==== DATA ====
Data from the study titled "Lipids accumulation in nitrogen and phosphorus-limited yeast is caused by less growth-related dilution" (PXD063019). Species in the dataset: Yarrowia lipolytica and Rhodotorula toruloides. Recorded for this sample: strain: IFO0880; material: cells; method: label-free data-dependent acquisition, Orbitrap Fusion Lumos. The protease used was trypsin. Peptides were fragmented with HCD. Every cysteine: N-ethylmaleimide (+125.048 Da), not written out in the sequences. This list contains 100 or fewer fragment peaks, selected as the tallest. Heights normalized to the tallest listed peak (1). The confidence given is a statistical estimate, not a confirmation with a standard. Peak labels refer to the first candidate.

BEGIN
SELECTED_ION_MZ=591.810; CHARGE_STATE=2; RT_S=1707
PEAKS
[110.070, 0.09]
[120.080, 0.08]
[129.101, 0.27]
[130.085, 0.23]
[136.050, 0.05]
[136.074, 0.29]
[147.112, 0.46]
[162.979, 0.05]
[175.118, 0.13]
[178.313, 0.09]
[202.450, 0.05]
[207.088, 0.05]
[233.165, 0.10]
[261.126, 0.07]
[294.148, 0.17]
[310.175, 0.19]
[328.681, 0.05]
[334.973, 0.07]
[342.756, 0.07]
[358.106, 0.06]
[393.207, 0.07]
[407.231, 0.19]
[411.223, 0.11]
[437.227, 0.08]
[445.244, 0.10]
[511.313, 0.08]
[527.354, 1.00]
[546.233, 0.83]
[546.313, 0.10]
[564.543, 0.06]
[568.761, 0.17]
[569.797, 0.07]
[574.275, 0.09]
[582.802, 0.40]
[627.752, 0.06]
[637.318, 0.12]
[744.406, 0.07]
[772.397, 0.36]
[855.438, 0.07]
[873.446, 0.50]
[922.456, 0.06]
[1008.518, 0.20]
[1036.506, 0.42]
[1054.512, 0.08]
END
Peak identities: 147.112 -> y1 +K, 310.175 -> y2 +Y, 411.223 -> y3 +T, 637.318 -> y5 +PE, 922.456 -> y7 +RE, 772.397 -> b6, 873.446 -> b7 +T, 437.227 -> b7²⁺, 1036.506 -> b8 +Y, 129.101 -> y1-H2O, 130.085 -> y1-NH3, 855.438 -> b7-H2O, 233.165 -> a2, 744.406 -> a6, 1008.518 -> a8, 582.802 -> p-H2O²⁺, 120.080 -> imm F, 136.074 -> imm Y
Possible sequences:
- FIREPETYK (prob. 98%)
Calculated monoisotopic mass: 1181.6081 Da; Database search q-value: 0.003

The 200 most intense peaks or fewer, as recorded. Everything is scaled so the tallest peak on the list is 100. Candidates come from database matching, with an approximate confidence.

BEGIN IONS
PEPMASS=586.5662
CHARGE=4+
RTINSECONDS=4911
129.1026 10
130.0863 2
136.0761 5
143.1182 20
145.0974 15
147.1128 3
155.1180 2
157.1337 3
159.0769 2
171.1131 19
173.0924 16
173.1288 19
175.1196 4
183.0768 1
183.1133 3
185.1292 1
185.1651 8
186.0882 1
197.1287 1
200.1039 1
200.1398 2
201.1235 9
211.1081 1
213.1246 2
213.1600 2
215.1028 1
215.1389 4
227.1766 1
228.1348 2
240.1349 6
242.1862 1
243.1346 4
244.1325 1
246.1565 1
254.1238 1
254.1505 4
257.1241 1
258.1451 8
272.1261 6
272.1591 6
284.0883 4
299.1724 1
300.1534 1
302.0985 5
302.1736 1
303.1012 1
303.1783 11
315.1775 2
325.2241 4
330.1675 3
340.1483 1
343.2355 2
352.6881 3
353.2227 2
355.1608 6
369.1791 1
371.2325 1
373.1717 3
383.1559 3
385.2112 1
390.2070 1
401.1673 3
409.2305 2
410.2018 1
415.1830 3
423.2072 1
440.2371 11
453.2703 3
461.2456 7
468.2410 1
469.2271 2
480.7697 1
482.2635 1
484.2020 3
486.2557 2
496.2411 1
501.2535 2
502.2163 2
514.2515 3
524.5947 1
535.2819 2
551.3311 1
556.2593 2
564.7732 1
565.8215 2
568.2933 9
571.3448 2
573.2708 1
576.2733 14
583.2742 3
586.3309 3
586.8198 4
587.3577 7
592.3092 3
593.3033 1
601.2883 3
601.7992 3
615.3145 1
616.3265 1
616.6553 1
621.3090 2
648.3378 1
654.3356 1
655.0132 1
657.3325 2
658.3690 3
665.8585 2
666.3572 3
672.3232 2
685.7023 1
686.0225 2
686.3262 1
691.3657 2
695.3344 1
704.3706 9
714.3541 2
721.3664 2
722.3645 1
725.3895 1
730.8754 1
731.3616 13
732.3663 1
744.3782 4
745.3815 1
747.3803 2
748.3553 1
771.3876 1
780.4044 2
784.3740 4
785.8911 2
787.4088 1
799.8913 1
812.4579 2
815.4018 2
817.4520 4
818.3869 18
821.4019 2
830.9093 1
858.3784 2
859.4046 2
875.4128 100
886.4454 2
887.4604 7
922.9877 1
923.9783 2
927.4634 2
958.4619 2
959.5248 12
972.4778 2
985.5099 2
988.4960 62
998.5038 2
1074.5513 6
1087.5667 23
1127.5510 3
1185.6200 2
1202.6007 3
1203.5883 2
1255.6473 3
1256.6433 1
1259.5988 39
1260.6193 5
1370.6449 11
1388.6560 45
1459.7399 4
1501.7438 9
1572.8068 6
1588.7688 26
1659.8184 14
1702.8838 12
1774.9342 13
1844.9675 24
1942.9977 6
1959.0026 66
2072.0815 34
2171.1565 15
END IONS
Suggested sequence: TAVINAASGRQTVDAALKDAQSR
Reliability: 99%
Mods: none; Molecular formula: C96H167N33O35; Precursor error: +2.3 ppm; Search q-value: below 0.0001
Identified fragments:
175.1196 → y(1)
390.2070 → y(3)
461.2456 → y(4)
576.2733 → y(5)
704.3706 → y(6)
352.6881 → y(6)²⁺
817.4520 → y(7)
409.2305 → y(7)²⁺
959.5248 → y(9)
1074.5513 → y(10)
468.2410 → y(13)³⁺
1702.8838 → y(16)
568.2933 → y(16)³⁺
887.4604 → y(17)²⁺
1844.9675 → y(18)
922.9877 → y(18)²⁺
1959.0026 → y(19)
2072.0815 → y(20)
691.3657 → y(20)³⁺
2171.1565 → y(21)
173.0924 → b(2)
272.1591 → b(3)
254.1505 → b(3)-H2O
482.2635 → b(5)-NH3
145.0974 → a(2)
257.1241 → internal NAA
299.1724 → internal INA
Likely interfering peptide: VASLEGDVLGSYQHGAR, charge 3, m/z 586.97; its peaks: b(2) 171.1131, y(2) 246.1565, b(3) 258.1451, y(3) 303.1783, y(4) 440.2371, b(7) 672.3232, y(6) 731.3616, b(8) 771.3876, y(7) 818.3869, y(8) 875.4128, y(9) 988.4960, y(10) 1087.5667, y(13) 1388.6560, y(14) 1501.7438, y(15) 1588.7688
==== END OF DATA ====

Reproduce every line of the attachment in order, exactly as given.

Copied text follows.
Data from the study titled "Lipids accumulation in nitrogen and phosphorus-limited yeast is caused by less growth-related dilution" (PXD063019). Species in the dataset: Yarrowia lipolytica and Rhodotorula toruloides. Recorded for this sample: strain: IFO0880; material: cells; method: label-free data-dependent acquisition, Orbitrap Fusion Lumos. The protease used was trypsin. Peptides were fragmented with HCD. Every cysteine: N-ethylmaleimide (+125.048 Da), not written out in the sequences. This list contains 100 or fewer fragment peaks, selected as the tallest. Heights normalized to the tallest listed peak (1). The confidence given is a statistical estimate, not a confirmation with a standard. Peak labels refer to the first candidate.

BEGIN
SELECTED_ION_MZ=591.810; CHARGE_STATE=2; RT_S=1707
PEAKS
[110.070, 0.09]
[120.080, 0.08]
[129.101, 0.27]
[130.085, 0.23]
[136.050, 0.05]
[136.074, 0.29]
[147.112, 0.46]
[162.979, 0.05]
[175.118, 0.13]
[178.313, 0.09]
[202.450, 0.05]
[207.088, 0.05]
[233.165, 0.10]
[261.126, 0.07]
[294.148, 0.17]
[310.175, 0.19]
[328.681, 0.05]
[334.973, 0.07]
[342.756, 0.07]
[358.106, 0.06]
[393.207, 0.07]
[407.231, 0.19]
[411.223, 0.11]
[437.227, 0.08]
[445.244, 0.10]
[511.313, 0.08]
[527.354, 1.00]
[546.233, 0.83]
[546.313, 0.10]
[564.543, 0.06]
[568.761, 0.17]
[569.797, 0.07]
[574.275, 0.09]
[582.802, 0.40]
[627.752, 0.06]
[637.318, 0.12]
[744.406, 0.07]
[772.397, 0.36]
[855.438, 0.07]
[873.446, 0.50]
[922.456, 0.06]
[1008.518, 0.20]
[1036.506, 0.42]
[1054.512, 0.08]
END
Peak identities: 147.112 -> y1 +K, 310.175 -> y2 +Y, 411.223 -> y3 +T, 637.318 -> y5 +PE, 922.456 -> y7 +RE, 772.397 -> b6, 873.446 -> b7 +T, 437.227 -> b7²⁺, 1036.506 -> b8 +Y, 129.101 -> y1-H2O, 130.085 -> y1-NH3, 855.438 -> b7-H2O, 233.165 -> a2, 744.406 -> a6, 1008.518 -> a8, 582.802 -> p-H2O²⁺, 120.080 -> imm F, 136.074 -> imm Y
Possible sequences:
- FIREPETYK (prob. 98%)
Calculated monoisotopic mass: 1181.6081 Da; Database search q-value: 0.003

The 200 most intense peaks or fewer, as recorded. Everything is scaled so the tallest peak on the list is 100. Candidates come from database matching, with an approximate confidence.

BEGIN IONS
PEPMASS=586.5662
CHARGE=4+
RTINSECONDS=4911
129.1026 10
130.0863 2
136.0761 5
143.1182 20
145.0974 15
147.1128 3
155.1180 2
157.1337 3
159.0769 2
171.1131 19
173.0924 16
173.1288 19
175.1196 4
183.0768 1
183.1133 3
185.1292 1
185.1651 8
186.0882 1
197.1287 1
200.1039 1
200.1398 2
201.1235 9
211.1081 1
213.1246 2
213.1600 2
215.1028 1
215.1389 4
227.1766 1
228.1348 2
240.1349 6
242.1862 1
243.1346 4
244.1325 1
246.1565 1
254.1238 1
254.1505 4
257.1241 1
258.1451 8
272.1261 6
272.1591 6
284.0883 4
299.1724 1
300.1534 1
302.0985 5
302.1736 1
303.1012 1
303.1783 11
315.1775 2
325.2241 4
330.1675 3
340.1483 1
343.2355 2
352.6881 3
353.2227 2
355.1608 6
369.1791 1
371.2325 1
373.1717 3
383.1559 3
385.2112 1
390.2070 1
401.1673 3
409.2305 2
410.2018 1
415.1830 3
423.2072 1
440.2371 11
453.2703 3
461.2456 7
468.2410 1
469.2271 2
480.7697 1
482.2635 1
484.2020 3
486.2557 2
496.2411 1
501.2535 2
502.2163 2
514.2515 3
524.5947 1
535.2819 2
551.3311 1
556.2593 2
564.7732 1
565.8215 2
568.2933 9
571.3448 2
573.2708 1
576.2733 14
583.2742 3
586.3309 3
586.8198 4
587.3577 7
592.3092 3
593.3033 1
601.2883 3
601.7992 3
615.3145 1
616.3265 1
616.6553 1
621.3090 2
648.3378 1
654.3356 1
655.0132 1
657.3325 2
658.3690 3
665.8585 2
666.3572 3
672.3232 2
685.7023 1
686.0225 2
686.3262 1
691.3657 2
695.3344 1
704.3706 9
714.3541 2
721.3664 2
722.3645 1
725.3895 1
730.8754 1
731.3616 13
732.3663 1
744.3782 4
745.3815 1
747.3803 2
748.3553 1
771.3876 1
780.4044 2
784.3740 4
785.8911 2
787.4088 1
799.8913 1
812.4579 2
815.4018 2
817.4520 4
818.3869 18
821.4019 2
830.9093 1
858.3784 2
859.4046 2
875.4128 100
886.4454 2
887.4604 7
922.9877 1
923.9783 2
927.4634 2
958.4619 2
959.5248 12
972.4778 2
985.5099 2
988.4960 62
998.5038 2
1074.5513 6
1087.5667 23
1127.5510 3
1185.6200 2
1202.6007 3
1203.5883 2
1255.6473 3
1256.6433 1
1259.5988 39
1260.6193 5
1370.6449 11
1388.6560 45
1459.7399 4
1501.7438 9
1572.8068 6
1588.7688 26
1659.8184 14
1702.8838 12
1774.9342 13
1844.9675 24
1942.9977 6
1959.0026 66
2072.0815 34
2171.1565 15
END IONS
Suggested sequence: TAVINAASGRQTVDAALKDAQSR
Reliability: 99%
Mods: none; Molecular formula: C96H167N33O35; Precursor error: +2.3 ppm; Search q-value: below 0.0001
Identified fragments:
175.1196 → y(1)
390.2070 → y(3)
461.2456 → y(4)
576.2733 → y(5)
704.3706 → y(6)
352.6881 → y(6)²⁺
817.4520 → y(7)
409.2305 → y(7)²⁺
959.5248 → y(9)
1074.5513 → y(10)
468.2410 → y(13)³⁺
1702.8838 → y(16)
568.2933 → y(16)³⁺
887.4604 → y(17)²⁺
1844.9675 → y(18)
922.9877 → y(18)²⁺
1959.0026 → y(19)
2072.0815 → y(20)
691.3657 → y(20)³⁺
2171.1565 → y(21)
173.0924 → b(2)
272.1591 → b(3)
254.1505 → b(3)-H2O
482.2635 → b(5)-NH3
145.0974 → a(2)
257.1241 → internal NAA
299.1724 → internal INA
Likely interfering peptide: VASLEGDVLGSYQHGAR, charge 3, m/z 586.97; its peaks: b(2) 171.1131, y(2) 246.1565, b(3) 258.1451, y(3) 303.1783, y(4) 440.2371, b(7) 672.3232, y(6) 731.3616, b(8) 771.3876, y(7) 818.3869, y(8) 875.4128, y(9) 988.4960, y(10) 1087.5667, y(13) 1388.6560, y(14) 1501.7438, y(15) 1588.7688